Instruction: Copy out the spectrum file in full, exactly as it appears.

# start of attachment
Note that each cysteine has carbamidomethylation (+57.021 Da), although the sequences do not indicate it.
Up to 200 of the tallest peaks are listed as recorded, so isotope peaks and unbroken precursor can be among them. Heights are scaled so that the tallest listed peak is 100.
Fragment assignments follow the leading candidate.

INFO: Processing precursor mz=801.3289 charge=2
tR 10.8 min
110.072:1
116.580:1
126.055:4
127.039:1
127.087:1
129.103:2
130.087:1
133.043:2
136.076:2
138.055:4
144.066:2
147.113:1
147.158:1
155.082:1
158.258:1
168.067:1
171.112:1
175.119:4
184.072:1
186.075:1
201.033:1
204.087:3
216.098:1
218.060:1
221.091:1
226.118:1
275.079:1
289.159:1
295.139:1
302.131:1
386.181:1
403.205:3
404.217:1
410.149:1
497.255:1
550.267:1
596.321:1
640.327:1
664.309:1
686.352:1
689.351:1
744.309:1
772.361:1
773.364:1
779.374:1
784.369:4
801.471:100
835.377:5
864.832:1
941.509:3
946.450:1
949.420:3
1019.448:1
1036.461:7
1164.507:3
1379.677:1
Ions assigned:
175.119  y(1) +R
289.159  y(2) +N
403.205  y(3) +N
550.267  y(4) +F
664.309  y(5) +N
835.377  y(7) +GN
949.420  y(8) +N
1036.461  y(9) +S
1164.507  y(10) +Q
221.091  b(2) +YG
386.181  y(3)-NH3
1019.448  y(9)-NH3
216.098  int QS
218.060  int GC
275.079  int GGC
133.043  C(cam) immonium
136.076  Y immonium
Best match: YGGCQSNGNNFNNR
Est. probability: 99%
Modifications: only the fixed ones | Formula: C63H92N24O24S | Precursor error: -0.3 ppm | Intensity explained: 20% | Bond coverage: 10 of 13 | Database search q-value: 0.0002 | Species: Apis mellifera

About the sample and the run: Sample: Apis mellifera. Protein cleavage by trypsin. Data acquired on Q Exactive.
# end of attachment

Note that each cysteine has carbamidomethylation (+57.021 Da), although the sequences do not indicate it.
Up to 200 of the tallest peaks are listed as recorded, so isotope peaks and unbroken precursor can be among them. Heights are scaled so that the tallest listed peak is 100.
Fragment assignments follow the leading candidate.

INFO: Processing precursor mz=801.3289 charge=2
tR 10.8 min
110.072:1
116.580:1
126.055:4
127.039:1
127.087:1
129.103:2
130.087:1
133.043:2
136.076:2
138.055:4
144.066:2
147.113:1
147.158:1
155.082:1
158.258:1
168.067:1
171.112:1
175.119:4
184.072:1
186.075:1
201.033:1
204.087:3
216.098:1
218.060:1
221.091:1
226.118:1
275.079:1
289.159:1
295.139:1
302.131:1
386.181:1
403.205:3
404.217:1
410.149:1
497.255:1
550.267:1
596.321:1
640.327:1
664.309:1
686.352:1
689.351:1
744.309:1
772.361:1
773.364:1
779.374:1
784.369:4
801.471:100
835.377:5
864.832:1
941.509:3
946.450:1
949.420:3
1019.448:1
1036.461:7
1164.507:3
1379.677:1
Ions assigned:
175.119  y(1) +R
289.159  y(2) +N
403.205  y(3) +N
550.267  y(4) +F
664.309  y(5) +N
835.377  y(7) +GN
949.420  y(8) +N
1036.461  y(9) +S
1164.507  y(10) +Q
221.091  b(2) +YG
386.181  y(3)-NH3
1019.448  y(9)-NH3
216.098  int QS
218.060  int GC
275.079  int GGC
133.043  C(cam) immonium
136.076  Y immonium
Best match: YGGCQSNGNNFNNR
Est. probability: 99%
Modifications: only the fixed ones | Formula: C63H92N24O24S | Precursor error: -0.3 ppm | Intensity explained: 20% | Bond coverage: 10 of 13 | Database search q-value: 0.0002 | Species: Apis mellifera

About the sample and the run: Sample: Apis mellifera. Protein cleavage by trypsin. Data acquired on Q Exactive.